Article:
Janna Wessels is Assistant Professor of Migration Law at the Amsterdam Center for Migration and Refugee Law, Vrije Universiteit Amsterdam. Previously, she was Lecturer and Postdoctoral Researcher at the Chair of Public Law and European Law at Justus Liebig University Giessen. Janna is particularly interested in feminist/queer theory as well as critical legal theory approaches to human rights and migration law and policy. Her current research projects include the Mercator Foundation funded project ‘Human Rights challenges to European Migration Policy (REMAP)’ and the Horizon 2020 project PROTECT – The Right to International Protection, exploring the legal implications of the UN Global Compacts on Refugees and Migrants. Before joining the University of Giessen, she worked as Research Associate for an Australian Research Council funded international comparative project on Gender-related harms in Refugee law, based at University of Technology Sydney (UTS), Australia and University of British Columbia, Canada. Janna has a PhD in refugee law jointly awarded by the University of Technology Sydney and Vrije Universiteit Amsterdam. Her PhD was supported by a Quentin Bryce Law Doctoral Scholarship and comparatively explored judicial decision-making in sexuality-based asylum claims. She holds Master level degrees from the Universities of Münster and Lille (double degree) as well as Oxford (MSc in Forced Migration). Janna is editor for the German Refugee Studies Blog (Fluchtforschungsblog) and co-founder of the Oxford Monitor of Forced Migration (OxMo).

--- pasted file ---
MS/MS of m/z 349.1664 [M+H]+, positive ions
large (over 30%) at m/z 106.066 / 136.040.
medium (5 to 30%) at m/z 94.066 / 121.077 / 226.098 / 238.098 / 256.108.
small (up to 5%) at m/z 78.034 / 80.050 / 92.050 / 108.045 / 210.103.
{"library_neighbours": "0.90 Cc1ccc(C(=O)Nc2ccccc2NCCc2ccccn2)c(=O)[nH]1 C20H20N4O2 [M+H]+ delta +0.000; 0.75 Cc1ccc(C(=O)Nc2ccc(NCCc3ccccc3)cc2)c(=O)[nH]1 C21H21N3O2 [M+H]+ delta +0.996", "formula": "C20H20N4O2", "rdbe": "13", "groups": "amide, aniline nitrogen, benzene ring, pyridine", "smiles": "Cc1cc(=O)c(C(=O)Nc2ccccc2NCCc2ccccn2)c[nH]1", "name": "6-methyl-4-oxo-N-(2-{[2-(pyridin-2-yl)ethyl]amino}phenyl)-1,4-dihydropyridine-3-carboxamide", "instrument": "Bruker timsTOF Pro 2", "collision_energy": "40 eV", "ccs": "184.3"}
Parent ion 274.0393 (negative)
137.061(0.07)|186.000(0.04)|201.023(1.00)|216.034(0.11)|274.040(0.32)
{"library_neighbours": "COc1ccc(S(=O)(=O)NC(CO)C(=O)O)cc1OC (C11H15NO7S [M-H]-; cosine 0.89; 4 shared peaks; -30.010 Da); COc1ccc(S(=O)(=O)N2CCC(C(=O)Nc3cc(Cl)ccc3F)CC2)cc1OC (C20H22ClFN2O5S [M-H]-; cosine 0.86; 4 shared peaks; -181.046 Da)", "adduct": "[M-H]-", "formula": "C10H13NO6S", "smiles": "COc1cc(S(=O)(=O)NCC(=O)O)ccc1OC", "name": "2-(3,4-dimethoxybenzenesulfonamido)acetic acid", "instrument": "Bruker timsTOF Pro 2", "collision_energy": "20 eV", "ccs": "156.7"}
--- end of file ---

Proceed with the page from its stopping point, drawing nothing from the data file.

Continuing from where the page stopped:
Publications/recent projects

  • The Concealment Controversy: Sexual Orientation, 'Discretion' Reasoning and the Scope of Refugee Protection (forthcoming CUP).  
  • The boundaries of universality - migrant women and domestic violence before the Strasbourg Court, 37(4) Netherlands Quarterly of Human Rights 336-358, 2019.
  • The art of drawing lines: Future behaviour and refugee status, in: Satvinder Juss (ed.) The Research Handbook on International Refugee Law, Cheltenham: Edward Elgar, 268-280, 2019.